The Light of her Life – Friday Fictioneers, November 2016


Anton is dying.”

The note from Hortense is terse, the icy subtext clear.  His former lover, Sasha is not welcome at the bedside.

Sasha would like to think Hortense has extended a courtesy; more likely though that Anton’s insecure young wife intends to perpetuate her rival’s suffering indefinitely.

She gazes out over the rooftops of Charmes.  The colourfully glazed tiles of Anton’s house glow vibrantly in the morning sun.

Will she sense when it’s over? How could she not?

Suddenly a gentle breeze stirs.  Cinnamon cedes to brown, dandelion dulls to ochre as emerald ebbs towards sage.

And Sasha knows.

Happy little soul, ain’t I?  Well, I did warn you about me and November.  On the move again today, driving back through France after a brief visit to ‘winterize’ the boat and prepare her for sale in the spring.  😦    The photo prompt this week was taken on one of our cruises a couple of years ago, in the pretty little town of Charmes, situated in the Vosges region of le Grand Est, between Nancy and Epinal.  Happy times!  Thanks to Rochelle as ever for her leadership of the Friday Fictioneers over the last four years.  The girl done good. 



About Sandra

I used to cruise the French waterways with my husband four or five months a year, and wrote fiction and poetry. Now I live on the beautiful Dorset coast, enjoying the luxury of being able to have a cat, cultivating an extensive garden and getting involved in the community. I still write fiction, but only when the spirit moves me - which isn't as often as before. I love animals, F1 motor racing, French bread and my husband, though not necessarily in that order.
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64 Responses to The Light of her Life – Friday Fictioneers, November 2016

  1. neilmacdon says:

    This is just beautiful, Sandra. Dark umber tones of melancholy and Sasha’s ambigous tease – will she know when it’s over. I know you meant Anton’s death, but I like to fancy she might mean the marriage, so her suffering will indeed be eternal

    Liked by 1 person

  2. Dear Sandra,

    Here’s hoping your moving ordeal is soon over. Cheerful little piece. Nonetheless, breathtaking and well written. Thanks, as always, for your support.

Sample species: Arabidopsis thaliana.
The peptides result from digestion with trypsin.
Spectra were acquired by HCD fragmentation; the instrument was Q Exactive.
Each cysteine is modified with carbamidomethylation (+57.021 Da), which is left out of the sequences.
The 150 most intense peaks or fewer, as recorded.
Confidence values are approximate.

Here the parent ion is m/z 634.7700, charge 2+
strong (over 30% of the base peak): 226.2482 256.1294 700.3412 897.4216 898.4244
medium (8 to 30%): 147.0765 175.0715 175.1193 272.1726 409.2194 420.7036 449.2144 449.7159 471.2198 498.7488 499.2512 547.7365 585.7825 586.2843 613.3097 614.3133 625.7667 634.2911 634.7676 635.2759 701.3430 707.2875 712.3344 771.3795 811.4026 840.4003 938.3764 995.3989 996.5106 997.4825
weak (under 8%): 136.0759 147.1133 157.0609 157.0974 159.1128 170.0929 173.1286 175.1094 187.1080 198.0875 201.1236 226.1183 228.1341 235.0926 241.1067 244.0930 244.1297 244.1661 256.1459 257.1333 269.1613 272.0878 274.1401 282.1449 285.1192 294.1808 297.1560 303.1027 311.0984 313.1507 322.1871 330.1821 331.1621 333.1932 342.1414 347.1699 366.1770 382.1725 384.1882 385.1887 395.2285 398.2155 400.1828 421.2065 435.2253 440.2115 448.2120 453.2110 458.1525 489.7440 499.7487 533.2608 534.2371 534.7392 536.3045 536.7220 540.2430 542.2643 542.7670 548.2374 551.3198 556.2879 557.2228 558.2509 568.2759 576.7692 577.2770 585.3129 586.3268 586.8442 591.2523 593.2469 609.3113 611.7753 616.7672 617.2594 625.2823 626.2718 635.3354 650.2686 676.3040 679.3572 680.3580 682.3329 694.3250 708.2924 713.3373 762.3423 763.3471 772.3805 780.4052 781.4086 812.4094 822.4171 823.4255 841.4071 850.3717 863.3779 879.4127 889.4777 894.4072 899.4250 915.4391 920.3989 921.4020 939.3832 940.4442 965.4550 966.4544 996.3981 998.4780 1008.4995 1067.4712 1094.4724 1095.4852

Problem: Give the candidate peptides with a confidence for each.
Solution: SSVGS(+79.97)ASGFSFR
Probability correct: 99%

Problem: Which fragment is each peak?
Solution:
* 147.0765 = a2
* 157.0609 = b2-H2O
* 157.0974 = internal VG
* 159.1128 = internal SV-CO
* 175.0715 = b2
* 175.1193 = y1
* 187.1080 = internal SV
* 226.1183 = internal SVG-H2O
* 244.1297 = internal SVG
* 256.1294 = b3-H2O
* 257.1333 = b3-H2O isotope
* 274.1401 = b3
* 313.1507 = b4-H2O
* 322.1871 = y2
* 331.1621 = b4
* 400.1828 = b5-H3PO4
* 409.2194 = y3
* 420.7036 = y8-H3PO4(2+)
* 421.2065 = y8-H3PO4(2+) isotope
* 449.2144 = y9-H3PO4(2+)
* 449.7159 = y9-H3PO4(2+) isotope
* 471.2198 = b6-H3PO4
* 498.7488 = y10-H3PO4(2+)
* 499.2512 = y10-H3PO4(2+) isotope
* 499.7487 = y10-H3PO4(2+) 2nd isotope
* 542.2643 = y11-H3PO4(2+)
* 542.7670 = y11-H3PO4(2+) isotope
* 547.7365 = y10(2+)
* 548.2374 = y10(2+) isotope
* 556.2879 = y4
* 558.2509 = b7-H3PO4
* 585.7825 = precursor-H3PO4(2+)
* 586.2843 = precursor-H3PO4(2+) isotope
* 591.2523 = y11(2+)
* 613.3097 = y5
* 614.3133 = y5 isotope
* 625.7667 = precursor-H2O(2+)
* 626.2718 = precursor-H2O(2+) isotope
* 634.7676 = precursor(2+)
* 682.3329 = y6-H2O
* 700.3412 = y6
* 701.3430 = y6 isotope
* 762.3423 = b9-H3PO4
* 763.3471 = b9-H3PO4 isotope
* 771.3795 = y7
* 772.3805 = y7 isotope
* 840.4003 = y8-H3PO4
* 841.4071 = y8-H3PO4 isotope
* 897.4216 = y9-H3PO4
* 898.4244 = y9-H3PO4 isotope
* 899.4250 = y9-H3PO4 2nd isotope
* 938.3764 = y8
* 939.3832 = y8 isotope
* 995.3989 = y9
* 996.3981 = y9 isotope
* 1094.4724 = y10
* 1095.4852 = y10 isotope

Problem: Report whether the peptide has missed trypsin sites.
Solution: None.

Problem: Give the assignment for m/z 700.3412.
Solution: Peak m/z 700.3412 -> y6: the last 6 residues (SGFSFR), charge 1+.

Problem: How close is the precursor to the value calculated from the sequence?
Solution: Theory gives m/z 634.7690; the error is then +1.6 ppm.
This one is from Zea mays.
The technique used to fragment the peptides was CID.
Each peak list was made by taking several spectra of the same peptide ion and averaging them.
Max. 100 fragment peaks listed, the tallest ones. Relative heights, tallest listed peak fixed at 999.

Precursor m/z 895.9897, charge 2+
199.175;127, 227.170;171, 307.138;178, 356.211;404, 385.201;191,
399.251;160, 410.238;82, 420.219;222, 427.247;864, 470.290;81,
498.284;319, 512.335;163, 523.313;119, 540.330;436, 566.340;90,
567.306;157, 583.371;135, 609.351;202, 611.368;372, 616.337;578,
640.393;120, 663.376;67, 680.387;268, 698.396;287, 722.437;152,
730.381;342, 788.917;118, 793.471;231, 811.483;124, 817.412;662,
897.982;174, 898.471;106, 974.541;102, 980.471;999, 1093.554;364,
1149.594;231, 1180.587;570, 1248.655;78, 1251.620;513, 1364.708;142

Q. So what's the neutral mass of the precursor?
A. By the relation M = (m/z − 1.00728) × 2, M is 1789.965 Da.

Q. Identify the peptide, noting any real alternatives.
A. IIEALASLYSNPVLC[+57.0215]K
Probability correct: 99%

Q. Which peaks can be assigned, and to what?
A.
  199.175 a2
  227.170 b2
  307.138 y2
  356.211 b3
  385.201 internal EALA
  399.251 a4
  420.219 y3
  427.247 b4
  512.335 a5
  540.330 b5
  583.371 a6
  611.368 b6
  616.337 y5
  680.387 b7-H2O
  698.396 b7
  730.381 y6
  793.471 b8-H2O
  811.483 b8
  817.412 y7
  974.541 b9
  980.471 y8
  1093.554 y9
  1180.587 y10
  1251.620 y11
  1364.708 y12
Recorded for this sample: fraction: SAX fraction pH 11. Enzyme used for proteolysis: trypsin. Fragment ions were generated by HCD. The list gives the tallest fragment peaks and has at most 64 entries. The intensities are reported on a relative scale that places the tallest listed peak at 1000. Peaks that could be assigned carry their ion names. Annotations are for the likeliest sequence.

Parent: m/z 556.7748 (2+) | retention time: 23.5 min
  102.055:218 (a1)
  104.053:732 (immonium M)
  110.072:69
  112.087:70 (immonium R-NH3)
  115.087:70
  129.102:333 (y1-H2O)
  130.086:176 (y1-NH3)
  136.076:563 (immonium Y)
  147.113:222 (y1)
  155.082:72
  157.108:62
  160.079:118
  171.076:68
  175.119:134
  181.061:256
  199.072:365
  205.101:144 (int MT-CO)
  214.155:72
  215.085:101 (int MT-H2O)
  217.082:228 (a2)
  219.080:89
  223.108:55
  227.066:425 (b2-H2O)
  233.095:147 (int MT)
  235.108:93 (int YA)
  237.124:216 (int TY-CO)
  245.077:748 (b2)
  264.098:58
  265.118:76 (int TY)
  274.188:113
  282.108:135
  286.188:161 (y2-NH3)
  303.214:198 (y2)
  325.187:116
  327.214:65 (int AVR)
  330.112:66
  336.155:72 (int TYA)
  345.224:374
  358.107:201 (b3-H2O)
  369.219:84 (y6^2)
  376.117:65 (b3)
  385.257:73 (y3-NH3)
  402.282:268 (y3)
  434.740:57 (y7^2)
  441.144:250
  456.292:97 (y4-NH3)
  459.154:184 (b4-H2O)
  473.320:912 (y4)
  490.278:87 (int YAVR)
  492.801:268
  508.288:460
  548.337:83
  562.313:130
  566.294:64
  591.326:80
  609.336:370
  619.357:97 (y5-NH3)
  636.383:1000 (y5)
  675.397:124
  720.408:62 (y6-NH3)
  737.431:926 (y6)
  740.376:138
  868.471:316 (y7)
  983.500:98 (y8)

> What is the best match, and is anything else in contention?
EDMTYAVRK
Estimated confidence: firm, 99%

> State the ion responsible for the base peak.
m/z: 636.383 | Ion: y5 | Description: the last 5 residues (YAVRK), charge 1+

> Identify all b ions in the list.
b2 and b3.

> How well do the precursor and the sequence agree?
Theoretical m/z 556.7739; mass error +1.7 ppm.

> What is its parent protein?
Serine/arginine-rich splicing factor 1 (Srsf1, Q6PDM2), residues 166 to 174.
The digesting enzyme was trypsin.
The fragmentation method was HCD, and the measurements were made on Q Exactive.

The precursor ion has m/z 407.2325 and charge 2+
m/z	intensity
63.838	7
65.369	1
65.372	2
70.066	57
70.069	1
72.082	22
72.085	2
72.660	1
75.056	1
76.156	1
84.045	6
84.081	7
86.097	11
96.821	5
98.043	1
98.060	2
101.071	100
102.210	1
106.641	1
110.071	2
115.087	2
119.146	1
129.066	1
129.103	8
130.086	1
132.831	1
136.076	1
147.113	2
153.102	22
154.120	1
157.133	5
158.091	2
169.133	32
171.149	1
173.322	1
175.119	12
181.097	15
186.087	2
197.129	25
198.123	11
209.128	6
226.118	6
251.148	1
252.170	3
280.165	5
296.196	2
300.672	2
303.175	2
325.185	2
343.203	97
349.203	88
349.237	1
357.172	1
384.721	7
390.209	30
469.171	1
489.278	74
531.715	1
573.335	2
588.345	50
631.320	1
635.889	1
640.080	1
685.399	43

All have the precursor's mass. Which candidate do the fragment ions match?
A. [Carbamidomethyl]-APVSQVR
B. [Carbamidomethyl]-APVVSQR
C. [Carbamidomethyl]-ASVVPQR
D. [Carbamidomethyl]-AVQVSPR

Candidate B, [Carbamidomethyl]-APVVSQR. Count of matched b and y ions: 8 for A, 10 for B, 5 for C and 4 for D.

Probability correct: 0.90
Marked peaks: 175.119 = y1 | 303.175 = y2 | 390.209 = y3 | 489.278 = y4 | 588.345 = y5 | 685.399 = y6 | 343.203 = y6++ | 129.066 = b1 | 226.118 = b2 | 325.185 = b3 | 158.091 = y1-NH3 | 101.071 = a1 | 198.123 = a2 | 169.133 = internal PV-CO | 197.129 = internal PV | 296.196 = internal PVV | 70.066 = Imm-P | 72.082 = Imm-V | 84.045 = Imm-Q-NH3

Liked by 1 person

  3. This is very beautiful Sandra. Hoping you feel better soon x

    Liked by 1 person

  4. Iain Kelly says:

    Suits the mood of November, especially today! Well written and poignant.

    Liked by 1 person

  5. The beauty of your writing is indescribable and undeniable. I bow to the master of words.

    Liked by 1 person

  6. ceayr says:

    The only problem I have with your writing, Sandra, is my own lack of superlatives to communicate my admiration.
    This piece is subtle and moving, illustrating perfectly the power of love and loss.

    Liked by 2 people

  7. Brexit writ large. Nice story. Most of these are pretty dark.

    Liked by 1 person

  8. Very melancholic, and beautiful. Odd how yours and Neil’s (the only two I’ve read so far) and mine have people suffering in bed.

    Liked by 1 person

  9. Sue says:

    As Claire has said…melancholic and (achingly) beautiful

    Liked by 1 person

  10. Dale says:

    Hauntingly beautiful, Sandra. The descriptions were so poetic and lyrical. Loved it.

    Liked by 1 person

  11. Lynn Love says:

    Gorgeous, sad and wistful writing Sandra. It’s a sad fact of life and loving that the feelings don’t always die with the relationship. Lovely.
    Good luck with selling the boat – the end of an era?

    Liked by 1 person

  12. It’s a dark piece, that’s true but it is so peaceful, there is light in it.

    Liked by 1 person

  13. paulmclem says: